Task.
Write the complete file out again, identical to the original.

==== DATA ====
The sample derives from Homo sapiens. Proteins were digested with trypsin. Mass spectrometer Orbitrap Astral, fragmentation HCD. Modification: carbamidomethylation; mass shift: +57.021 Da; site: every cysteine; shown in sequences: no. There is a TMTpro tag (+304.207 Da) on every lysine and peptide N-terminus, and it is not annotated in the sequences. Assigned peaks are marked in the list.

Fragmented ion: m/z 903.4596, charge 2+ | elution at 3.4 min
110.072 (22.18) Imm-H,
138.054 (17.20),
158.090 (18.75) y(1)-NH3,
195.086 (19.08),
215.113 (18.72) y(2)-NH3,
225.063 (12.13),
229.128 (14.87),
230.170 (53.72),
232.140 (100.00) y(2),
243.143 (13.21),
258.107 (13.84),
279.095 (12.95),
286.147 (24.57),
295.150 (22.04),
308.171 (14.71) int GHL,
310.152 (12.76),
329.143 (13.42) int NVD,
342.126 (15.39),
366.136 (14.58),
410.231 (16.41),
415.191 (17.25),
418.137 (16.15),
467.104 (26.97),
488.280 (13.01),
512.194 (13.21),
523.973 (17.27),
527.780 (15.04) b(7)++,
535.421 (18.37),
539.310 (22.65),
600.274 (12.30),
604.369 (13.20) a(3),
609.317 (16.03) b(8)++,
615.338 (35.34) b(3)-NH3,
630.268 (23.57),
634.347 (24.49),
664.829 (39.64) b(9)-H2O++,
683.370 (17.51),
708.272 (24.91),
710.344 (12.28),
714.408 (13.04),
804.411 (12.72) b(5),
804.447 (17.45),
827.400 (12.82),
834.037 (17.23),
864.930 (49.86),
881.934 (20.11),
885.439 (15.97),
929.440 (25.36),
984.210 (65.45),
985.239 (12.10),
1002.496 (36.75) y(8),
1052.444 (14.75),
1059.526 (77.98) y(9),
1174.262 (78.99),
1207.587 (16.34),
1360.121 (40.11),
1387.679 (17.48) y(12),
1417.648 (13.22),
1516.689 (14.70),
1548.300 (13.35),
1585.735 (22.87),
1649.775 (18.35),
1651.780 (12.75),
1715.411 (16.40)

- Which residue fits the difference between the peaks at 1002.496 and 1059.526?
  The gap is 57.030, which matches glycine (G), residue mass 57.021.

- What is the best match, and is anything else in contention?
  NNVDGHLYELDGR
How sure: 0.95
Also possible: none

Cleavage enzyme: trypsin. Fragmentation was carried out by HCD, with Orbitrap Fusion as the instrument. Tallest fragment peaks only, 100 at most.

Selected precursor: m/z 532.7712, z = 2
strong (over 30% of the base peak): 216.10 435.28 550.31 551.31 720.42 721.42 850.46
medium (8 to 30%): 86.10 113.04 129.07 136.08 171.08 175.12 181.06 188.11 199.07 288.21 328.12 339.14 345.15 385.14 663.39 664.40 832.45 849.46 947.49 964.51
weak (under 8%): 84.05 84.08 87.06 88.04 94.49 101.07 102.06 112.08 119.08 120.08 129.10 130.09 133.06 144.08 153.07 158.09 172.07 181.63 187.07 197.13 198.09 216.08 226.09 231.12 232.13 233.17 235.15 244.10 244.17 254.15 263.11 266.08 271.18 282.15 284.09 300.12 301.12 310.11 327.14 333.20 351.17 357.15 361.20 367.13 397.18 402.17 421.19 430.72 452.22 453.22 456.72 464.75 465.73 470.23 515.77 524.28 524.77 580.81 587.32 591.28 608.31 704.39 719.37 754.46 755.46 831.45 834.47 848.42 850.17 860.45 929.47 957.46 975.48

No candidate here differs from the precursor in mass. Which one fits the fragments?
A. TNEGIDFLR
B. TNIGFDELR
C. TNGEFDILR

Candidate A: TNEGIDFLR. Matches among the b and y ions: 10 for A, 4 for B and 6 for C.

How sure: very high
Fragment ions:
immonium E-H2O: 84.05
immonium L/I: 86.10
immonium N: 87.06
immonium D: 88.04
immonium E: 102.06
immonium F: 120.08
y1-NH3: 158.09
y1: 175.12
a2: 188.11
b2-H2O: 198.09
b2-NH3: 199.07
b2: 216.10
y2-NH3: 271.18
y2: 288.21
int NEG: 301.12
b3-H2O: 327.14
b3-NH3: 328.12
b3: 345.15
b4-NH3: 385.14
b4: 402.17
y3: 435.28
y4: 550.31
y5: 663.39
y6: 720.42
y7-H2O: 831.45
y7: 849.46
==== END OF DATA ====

The sample derives from Homo sapiens. Proteins were digested with trypsin. Mass spectrometer Orbitrap Astral, fragmentation HCD. Modification: carbamidomethylation; mass shift: +57.021 Da; site: every cysteine; shown in sequences: no. There is a TMTpro tag (+304.207 Da) on every lysine and peptide N-terminus, and it is not annotated in the sequences. Assigned peaks are marked in the list.

Fragmented ion: m/z 903.4596, charge 2+ | elution at 3.4 min
110.072 (22.18) Imm-H,
138.054 (17.20),
158.090 (18.75) y(1)-NH3,
195.086 (19.08),
215.113 (18.72) y(2)-NH3,
225.063 (12.13),
229.128 (14.87),
230.170 (53.72),
232.140 (100.00) y(2),
243.143 (13.21),
258.107 (13.84),
279.095 (12.95),
286.147 (24.57),
295.150 (22.04),
308.171 (14.71) int GHL,
310.152 (12.76),
329.143 (13.42) int NVD,
342.126 (15.39),
366.136 (14.58),
410.231 (16.41),
415.191 (17.25),
418.137 (16.15),
467.104 (26.97),
488.280 (13.01),
512.194 (13.21),
523.973 (17.27),
527.780 (15.04) b(7)++,
535.421 (18.37),
539.310 (22.65),
600.274 (12.30),
604.369 (13.20) a(3),
609.317 (16.03) b(8)++,
615.338 (35.34) b(3)-NH3,
630.268 (23.57),
634.347 (24.49),
664.829 (39.64) b(9)-H2O++,
683.370 (17.51),
708.272 (24.91),
710.344 (12.28),
714.408 (13.04),
804.411 (12.72) b(5),
804.447 (17.45),
827.400 (12.82),
834.037 (17.23),
864.930 (49.86),
881.934 (20.11),
885.439 (15.97),
929.440 (25.36),
984.210 (65.45),
985.239 (12.10),
1002.496 (36.75) y(8),
1052.444 (14.75),
1059.526 (77.98) y(9),
1174.262 (78.99),
1207.587 (16.34),
1360.121 (40.11),
1387.679 (17.48) y(12),
1417.648 (13.22),
1516.689 (14.70),
1548.300 (13.35),
1585.735 (22.87),
1649.775 (18.35),
1651.780 (12.75),
1715.411 (16.40)

- Which residue fits the difference between the peaks at 1002.496 and 1059.526?
  The gap is 57.030, which matches glycine (G), residue mass 57.021.

- What is the best match, and is anything else in contention?
  NNVDGHLYELDGR
How sure: 0.95
Also possible: none

Cleavage enzyme: trypsin. Fragmentation was carried out by HCD, with Orbitrap Fusion as the instrument. Tallest fragment peaks only, 100 at most.

Selected precursor: m/z 532.7712, z = 2
strong (over 30% of the base peak): 216.10 435.28 550.31 551.31 720.42 721.42 850.46
medium (8 to 30%): 86.10 113.04 129.07 136.08 171.08 175.12 181.06 188.11 199.07 288.21 328.12 339.14 345.15 385.14 663.39 664.40 832.45 849.46 947.49 964.51
weak (under 8%): 84.05 84.08 87.06 88.04 94.49 101.07 102.06 112.08 119.08 120.08 129.10 130.09 133.06 144.08 153.07 158.09 172.07 181.63 187.07 197.13 198.09 216.08 226.09 231.12 232.13 233.17 235.15 244.10 244.17 254.15 263.11 266.08 271.18 282.15 284.09 300.12 301.12 310.11 327.14 333.20 351.17 357.15 361.20 367.13 397.18 402.17 421.19 430.72 452.22 453.22 456.72 464.75 465.73 470.23 515.77 524.28 524.77 580.81 587.32 591.28 608.31 704.39 719.37 754.46 755.46 831.45 834.47 848.42 850.17 860.45 929.47 957.46 975.48

No candidate here differs from the precursor in mass. Which one fits the fragments?
A. TNEGIDFLR
B. TNIGFDELR
C. TNGEFDILR

Candidate A: TNEGIDFLR. Matches among the b and y ions: 10 for A, 4 for B and 6 for C.

How sure: very high
Fragment ions:
immonium E-H2O: 84.05
immonium L/I: 86.10
immonium N: 87.06
immonium D: 88.04
immonium E: 102.06
immonium F: 120.08
y1-NH3: 158.09
y1: 175.12
a2: 188.11
b2-H2O: 198.09
b2-NH3: 199.07
b2: 216.10
y2-NH3: 271.18
y2: 288.21
int NEG: 301.12
b3-H2O: 327.14
b3-NH3: 328.12
b3: 345.15
b4-NH3: 385.14
b4: 402.17
y3: 435.28
y4: 550.31
y5: 663.39
y6: 720.42
y7-H2O: 831.45
y7: 849.46